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Design of UHF-based RFID Systems
In order to deploy radio frequency identification to its maximum potential, be sure to consider real-life usage scenarios of a product by an end user, take into account deployment scalability and support, and understand the technology and its limitations.
Dec 17, 2017—
One key factor when it comes to designing solutions using passive UHF RFID is to understand how exactly the technology works, with its benefits and limitations, and to ensure that products are designed to address business needs successfully to provide a return on investment (ROI). This article will provide a high-level overview of how to utilize the technology in the right way to design and implement a UHF solution successfully. These concepts can be used for any industry, based on the application being designed and the environment in which it will be used.
Basic components of any UHF RFID solution could encompass the following segments: readers, antennas, general-purpose input/output (GPIO) devices, power sources, middleware to process tag data, software, handheld readers, printers and tags. Usually, depending on the application being developed to serve a business need, any or all of these hardware components could be used, in addition to other hardware infrastructure available on the market. But before we start designing a solution, the first question to ask is what business need we are trying to solve with the application.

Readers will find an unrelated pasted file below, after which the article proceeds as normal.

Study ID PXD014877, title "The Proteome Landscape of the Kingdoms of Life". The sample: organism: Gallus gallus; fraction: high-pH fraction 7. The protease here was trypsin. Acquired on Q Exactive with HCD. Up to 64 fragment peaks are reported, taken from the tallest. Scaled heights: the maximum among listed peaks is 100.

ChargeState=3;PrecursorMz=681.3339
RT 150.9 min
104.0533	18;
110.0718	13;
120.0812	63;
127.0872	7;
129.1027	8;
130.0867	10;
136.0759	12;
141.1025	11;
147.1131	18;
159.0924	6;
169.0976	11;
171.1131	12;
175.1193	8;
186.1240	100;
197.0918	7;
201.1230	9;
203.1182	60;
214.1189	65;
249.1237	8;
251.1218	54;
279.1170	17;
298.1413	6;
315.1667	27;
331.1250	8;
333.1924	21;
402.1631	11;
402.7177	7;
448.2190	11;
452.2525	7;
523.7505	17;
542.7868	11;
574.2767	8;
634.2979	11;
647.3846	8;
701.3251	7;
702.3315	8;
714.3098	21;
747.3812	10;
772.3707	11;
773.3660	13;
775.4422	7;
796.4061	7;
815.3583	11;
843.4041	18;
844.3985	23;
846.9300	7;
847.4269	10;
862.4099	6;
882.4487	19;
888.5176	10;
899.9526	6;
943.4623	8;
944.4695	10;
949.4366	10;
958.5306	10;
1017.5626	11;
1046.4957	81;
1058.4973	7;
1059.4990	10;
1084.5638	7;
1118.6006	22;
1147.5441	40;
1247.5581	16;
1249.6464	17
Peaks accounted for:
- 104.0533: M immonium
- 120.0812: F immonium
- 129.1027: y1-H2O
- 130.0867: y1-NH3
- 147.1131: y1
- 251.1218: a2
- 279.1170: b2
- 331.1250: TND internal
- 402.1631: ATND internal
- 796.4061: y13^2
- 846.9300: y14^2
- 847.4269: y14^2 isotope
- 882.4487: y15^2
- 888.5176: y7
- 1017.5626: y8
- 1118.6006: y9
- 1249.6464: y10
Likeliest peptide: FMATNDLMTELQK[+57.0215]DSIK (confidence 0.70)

The outcome of understanding the problem statement will help us to understand the most important factor in designing an RFID solution, which is deciding the frequency on which the hardware will operate. Solutions that need or have the ability to operate tags and antennas over a large distance typically work with passive or active UHF RFID solutions. For simplicity of our discussion, we will discuss passive UHF technology. On the flipside, if an application being designed needs close proximity of the tags to the antenna, we would go the high-frequency (13.56 Mhz) route.
Therefore, based on the actual application, it is very important to consider what frequency would be used to design the solution. High-frequency (HF) and passive ultrahigh-frequency (UFH)—the exact frequency range depends on the country of operation—have the same principle of data transfer (tag-antenna-reader) but have a few different aspects to their functionality. HF antennas have a very limited range (usually inches) compared to UHF antennas (which could be several feet). Also, the tags and readers utilized for each frequency and application are different. The basic understanding that RF is absorbed by liquids and reflected by metals can help us decide the right direction for tag selection.
While the advantages of UHF are long range and readability capacity, at the same time we need to understand the environment in which the technology will be deployed before we can determine if there will be an increase or decrease in the readability of the tags. Therefore, the challenges common to both frequencies could be used to benefit the actual application as well. Liquids absorb UHF energy, whereas metal reflects it. Incorporating this into our solution design turns them into an advantage and not a challenge, based on the environment and circumstances in which the product operates.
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